Answer: We use magnetic resonance imaging, a technology based on magnetic fields rather than radiotracers or x-rays. The underlying technology is not new – it has been used for tumor staging for many years. This is an advantage as MR scanners are available in nearly every major Children’s Hospital where children with cancer are treated. What is new about our approach is that we combined anatomical and functional images, similar to current approaches that use radiotracers and CT (PET/CT):  We first acquired scans that showed the anatomy of the patient very well and we then acquired scans that depict tumors as bright spots with little or no background information. We did that by using an iron supplement as a contrast agent: The iron supplement can be detected by the MRI magnet and improved tumor detection and vessel delineation MR scans. We then fused the anatomical scans with the tumor scans.
Continue reading

Proton Therapy Radiation: Decreased Need for Feeding Tubes in Oropharnygeal Cancer Patients

Steven J. Frank, M.D., associate professor of Radiation Oncology at The University of Texas MD Anderson Proton Therapy CenterMedicalResearch.com Interview with:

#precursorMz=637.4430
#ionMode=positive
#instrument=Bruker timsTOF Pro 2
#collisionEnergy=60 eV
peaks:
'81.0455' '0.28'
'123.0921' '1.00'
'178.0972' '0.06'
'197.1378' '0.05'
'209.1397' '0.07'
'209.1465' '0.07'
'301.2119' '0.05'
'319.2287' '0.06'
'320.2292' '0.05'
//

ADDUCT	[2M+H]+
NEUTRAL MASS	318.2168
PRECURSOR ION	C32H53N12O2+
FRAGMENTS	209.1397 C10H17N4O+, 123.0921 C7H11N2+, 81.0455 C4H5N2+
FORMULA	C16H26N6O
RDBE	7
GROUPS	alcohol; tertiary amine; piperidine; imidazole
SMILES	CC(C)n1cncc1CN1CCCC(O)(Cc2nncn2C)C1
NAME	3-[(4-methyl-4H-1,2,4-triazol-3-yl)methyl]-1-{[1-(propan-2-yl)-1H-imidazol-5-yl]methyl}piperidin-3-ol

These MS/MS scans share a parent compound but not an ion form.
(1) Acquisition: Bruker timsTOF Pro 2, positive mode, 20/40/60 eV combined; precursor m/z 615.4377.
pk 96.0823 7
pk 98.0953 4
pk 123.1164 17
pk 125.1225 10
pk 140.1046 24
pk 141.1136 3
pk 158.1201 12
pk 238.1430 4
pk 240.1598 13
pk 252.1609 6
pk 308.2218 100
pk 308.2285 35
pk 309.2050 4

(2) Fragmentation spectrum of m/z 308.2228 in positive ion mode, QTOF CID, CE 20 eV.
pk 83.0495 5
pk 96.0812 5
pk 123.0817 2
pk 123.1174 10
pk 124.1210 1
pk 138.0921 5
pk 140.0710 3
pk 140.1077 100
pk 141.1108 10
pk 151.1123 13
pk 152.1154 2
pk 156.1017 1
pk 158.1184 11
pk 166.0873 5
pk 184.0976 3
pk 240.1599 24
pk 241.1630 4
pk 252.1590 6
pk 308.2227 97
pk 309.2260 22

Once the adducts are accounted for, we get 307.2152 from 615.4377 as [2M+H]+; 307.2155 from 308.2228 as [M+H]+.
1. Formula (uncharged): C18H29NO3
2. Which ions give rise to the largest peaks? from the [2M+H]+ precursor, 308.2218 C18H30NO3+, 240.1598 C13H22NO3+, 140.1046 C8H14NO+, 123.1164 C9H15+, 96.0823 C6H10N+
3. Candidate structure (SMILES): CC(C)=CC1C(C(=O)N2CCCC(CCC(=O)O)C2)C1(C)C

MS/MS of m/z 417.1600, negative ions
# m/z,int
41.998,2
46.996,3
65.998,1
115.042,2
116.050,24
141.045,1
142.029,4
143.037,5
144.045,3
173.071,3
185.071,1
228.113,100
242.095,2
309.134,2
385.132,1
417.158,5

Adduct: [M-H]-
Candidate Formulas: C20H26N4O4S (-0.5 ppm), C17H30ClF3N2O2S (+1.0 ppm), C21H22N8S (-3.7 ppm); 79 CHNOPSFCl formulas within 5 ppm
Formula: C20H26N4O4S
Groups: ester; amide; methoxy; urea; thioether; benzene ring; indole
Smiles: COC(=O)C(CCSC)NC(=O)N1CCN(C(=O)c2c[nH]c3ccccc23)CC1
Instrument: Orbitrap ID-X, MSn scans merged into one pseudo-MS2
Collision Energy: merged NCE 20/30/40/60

Steven J. Frank, M.D., associate professor of Radiation Oncology at The University of Texas MD Anderson Proton Therapy Center discusses the findings of his latest study, “Gastrostomy Tubes Decrease by Over 50% with Intensity Modulated Proton Therapy during the Treatment of Oropharyngeal Cancer Patients.”


MedicalResearch.com: What are the main findings of the study?

Dr. Frank: The study found that the use of feeding tubes in oropharyngeal carcinoma (OPC) cancer patients treated with intensity modulated proton therapy (IMPT) decreased by more than 50% percent compared to patients treated with intensity modulated radiation therapy (IMRT). This suggests that proton therapy may offer vital quality of life benefits for patients with tumors occurring at the back of the throat.

Of the 50 OPC patients enrolled in the study: